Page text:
Stardust (1998), by Neil Gaiman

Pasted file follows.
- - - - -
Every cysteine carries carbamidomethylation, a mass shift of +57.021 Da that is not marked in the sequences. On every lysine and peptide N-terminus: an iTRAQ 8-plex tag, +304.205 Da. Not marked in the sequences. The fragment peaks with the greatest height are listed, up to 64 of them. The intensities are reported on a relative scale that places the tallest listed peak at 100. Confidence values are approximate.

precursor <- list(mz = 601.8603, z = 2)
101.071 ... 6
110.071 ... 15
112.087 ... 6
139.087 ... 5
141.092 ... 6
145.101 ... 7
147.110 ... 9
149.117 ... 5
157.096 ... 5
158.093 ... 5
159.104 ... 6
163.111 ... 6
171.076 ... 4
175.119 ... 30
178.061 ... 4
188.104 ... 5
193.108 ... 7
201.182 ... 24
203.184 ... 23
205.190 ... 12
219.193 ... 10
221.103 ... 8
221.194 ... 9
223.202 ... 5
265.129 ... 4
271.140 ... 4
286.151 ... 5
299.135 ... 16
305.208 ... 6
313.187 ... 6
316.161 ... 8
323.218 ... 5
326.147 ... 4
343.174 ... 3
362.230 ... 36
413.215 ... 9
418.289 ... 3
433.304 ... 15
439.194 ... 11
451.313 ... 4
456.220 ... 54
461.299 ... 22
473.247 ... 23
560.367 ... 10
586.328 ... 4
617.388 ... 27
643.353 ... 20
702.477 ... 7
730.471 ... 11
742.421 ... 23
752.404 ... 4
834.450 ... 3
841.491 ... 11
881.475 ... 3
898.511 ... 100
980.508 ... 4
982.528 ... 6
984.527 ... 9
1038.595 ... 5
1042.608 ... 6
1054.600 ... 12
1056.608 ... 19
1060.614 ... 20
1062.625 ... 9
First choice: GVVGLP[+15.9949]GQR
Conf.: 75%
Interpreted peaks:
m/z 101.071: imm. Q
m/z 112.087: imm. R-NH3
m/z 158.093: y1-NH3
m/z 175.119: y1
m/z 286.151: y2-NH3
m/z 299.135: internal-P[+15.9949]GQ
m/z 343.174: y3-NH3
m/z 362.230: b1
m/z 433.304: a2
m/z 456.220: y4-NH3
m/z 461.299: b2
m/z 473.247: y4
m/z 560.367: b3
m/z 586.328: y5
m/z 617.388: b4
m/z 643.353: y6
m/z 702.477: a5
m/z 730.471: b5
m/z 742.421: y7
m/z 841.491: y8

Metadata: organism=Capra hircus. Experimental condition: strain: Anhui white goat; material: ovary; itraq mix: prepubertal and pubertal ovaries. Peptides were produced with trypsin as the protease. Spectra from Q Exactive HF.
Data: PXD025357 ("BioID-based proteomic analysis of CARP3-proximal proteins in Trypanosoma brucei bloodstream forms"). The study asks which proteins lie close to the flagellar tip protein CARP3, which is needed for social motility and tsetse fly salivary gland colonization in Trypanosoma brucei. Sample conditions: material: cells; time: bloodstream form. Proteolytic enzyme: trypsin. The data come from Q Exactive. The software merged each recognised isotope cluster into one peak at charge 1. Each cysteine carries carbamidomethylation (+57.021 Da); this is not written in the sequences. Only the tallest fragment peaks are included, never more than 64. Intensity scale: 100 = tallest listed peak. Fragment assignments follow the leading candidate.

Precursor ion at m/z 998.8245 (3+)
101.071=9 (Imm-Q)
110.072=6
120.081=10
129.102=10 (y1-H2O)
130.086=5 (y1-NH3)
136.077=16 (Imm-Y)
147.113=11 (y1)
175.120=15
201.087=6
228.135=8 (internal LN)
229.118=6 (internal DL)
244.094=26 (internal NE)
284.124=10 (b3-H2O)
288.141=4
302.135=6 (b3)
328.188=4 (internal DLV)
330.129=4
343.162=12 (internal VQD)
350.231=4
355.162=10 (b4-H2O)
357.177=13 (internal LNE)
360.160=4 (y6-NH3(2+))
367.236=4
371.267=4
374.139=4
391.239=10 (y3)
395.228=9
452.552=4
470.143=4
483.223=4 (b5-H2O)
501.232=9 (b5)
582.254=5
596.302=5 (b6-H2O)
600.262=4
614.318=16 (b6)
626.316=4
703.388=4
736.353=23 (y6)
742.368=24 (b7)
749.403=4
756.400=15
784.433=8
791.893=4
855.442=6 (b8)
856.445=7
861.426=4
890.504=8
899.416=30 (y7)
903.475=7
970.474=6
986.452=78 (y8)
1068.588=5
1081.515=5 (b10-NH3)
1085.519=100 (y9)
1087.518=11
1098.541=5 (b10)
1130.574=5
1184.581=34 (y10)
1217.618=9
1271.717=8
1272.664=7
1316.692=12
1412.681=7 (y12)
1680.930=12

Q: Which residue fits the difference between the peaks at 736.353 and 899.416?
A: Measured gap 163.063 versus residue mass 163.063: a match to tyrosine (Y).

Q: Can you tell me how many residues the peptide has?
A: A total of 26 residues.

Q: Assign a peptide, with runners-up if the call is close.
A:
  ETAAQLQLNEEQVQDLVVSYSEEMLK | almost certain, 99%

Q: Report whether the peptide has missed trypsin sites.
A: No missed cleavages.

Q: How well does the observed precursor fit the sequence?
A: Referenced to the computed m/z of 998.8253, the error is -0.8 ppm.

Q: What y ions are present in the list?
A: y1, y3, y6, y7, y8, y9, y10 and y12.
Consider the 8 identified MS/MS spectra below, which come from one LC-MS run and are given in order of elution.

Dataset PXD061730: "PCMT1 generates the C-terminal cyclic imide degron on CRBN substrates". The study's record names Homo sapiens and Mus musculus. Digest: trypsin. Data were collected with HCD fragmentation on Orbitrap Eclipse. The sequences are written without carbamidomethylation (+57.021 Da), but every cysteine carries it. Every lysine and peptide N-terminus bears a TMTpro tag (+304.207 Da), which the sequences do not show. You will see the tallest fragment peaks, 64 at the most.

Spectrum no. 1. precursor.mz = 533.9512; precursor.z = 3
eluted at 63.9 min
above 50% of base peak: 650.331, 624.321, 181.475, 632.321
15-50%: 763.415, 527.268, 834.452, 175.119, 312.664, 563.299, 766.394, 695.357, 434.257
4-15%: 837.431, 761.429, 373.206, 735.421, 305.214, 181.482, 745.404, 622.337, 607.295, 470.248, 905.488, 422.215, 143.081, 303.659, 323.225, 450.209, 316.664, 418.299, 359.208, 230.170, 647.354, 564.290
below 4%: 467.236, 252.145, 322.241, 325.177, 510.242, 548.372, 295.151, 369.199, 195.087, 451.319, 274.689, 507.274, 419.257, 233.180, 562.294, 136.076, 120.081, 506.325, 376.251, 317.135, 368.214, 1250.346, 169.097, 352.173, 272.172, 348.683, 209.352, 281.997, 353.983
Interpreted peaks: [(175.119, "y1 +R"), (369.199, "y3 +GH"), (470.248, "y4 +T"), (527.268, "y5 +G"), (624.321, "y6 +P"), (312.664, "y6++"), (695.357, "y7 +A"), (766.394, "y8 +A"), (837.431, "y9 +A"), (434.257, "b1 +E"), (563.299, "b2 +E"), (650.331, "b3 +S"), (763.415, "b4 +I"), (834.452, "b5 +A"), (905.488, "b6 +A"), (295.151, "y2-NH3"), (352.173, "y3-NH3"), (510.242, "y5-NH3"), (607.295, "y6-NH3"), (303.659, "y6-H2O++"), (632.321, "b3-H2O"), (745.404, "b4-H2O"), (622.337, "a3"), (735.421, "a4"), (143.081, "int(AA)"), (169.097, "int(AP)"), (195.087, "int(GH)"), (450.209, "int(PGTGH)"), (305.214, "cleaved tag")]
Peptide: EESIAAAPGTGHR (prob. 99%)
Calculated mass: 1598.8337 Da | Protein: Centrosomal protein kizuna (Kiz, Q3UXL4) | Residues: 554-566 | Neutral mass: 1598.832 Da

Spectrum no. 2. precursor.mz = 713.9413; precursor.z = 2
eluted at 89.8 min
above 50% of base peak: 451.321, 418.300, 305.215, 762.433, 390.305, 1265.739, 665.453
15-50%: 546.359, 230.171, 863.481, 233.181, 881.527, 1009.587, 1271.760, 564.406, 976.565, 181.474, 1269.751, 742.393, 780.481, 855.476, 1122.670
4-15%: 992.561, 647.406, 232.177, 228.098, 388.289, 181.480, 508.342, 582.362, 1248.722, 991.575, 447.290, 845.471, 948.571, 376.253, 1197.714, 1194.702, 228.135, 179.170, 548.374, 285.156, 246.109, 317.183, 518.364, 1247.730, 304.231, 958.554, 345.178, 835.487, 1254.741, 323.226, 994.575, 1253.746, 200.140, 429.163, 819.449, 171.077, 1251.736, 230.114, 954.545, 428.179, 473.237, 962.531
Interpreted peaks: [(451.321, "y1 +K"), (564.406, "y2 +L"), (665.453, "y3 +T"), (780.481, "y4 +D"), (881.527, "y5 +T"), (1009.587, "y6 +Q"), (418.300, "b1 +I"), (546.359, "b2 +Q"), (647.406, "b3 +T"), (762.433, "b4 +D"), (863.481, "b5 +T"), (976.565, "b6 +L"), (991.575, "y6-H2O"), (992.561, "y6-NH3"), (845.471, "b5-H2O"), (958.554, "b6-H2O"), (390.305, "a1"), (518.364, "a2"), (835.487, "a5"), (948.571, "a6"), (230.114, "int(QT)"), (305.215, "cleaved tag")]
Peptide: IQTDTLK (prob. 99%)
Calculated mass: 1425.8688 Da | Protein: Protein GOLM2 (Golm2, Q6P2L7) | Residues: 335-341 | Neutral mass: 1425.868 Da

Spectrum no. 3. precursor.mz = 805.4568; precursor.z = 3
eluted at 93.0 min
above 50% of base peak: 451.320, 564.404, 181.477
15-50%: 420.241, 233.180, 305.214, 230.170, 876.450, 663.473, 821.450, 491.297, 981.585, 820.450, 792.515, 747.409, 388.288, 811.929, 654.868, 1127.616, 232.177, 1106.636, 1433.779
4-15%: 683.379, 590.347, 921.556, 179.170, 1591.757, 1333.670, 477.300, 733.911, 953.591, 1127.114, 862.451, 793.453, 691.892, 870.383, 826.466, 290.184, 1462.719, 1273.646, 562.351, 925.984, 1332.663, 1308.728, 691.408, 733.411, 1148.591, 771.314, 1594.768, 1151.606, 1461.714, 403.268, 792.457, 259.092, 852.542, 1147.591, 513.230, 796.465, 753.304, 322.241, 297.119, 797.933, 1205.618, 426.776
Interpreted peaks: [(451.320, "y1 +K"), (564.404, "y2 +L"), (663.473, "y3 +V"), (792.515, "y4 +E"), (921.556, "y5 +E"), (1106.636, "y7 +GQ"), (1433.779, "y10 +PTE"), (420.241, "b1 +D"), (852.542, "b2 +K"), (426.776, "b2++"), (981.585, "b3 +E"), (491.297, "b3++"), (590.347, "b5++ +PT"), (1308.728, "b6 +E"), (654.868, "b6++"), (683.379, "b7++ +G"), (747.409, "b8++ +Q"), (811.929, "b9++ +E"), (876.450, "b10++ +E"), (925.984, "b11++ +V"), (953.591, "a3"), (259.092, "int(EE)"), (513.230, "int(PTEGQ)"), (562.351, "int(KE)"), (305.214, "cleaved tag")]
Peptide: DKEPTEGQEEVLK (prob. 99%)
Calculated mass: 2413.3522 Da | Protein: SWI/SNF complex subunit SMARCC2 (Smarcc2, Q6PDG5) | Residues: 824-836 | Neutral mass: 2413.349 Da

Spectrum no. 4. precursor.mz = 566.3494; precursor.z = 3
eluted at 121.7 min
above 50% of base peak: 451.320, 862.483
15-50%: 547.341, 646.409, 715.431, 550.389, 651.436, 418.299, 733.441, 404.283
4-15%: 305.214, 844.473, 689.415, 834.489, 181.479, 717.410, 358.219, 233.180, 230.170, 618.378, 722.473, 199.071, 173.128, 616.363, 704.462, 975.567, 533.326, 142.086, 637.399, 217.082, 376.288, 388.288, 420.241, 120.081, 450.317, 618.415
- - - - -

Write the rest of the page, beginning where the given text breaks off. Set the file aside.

A star falls in Faërie, and is hunted by three separate individuals for their own gain.  This story is an original plot line, although like other magical fantasies it combines a number of known tropes and mythologies. Like Gaiman’s Neverwhere, the audience is not well defined: the style is very much in keeping with the narrative voice and fairy-story style of Diana Wynne Jones’s Howl’s Moving Castle, which makes it seem like a children’s or very young adult novel, while the content (descriptive [although not graphic] passages of a sexual nature, for example) place it on the adult shelves in most bookstores. Wikipedia asserts that this is the “first solo prose novel by Gaiman,” but I think I would consider that NeverwhereStardust was in the first instance a “novel with pictures,” serially published in comic/graphic novel form; then a hardcover novel without images; then a 2007 movie which, while necessarily different, is as entertaining and engaging as the print versions (in my estimation).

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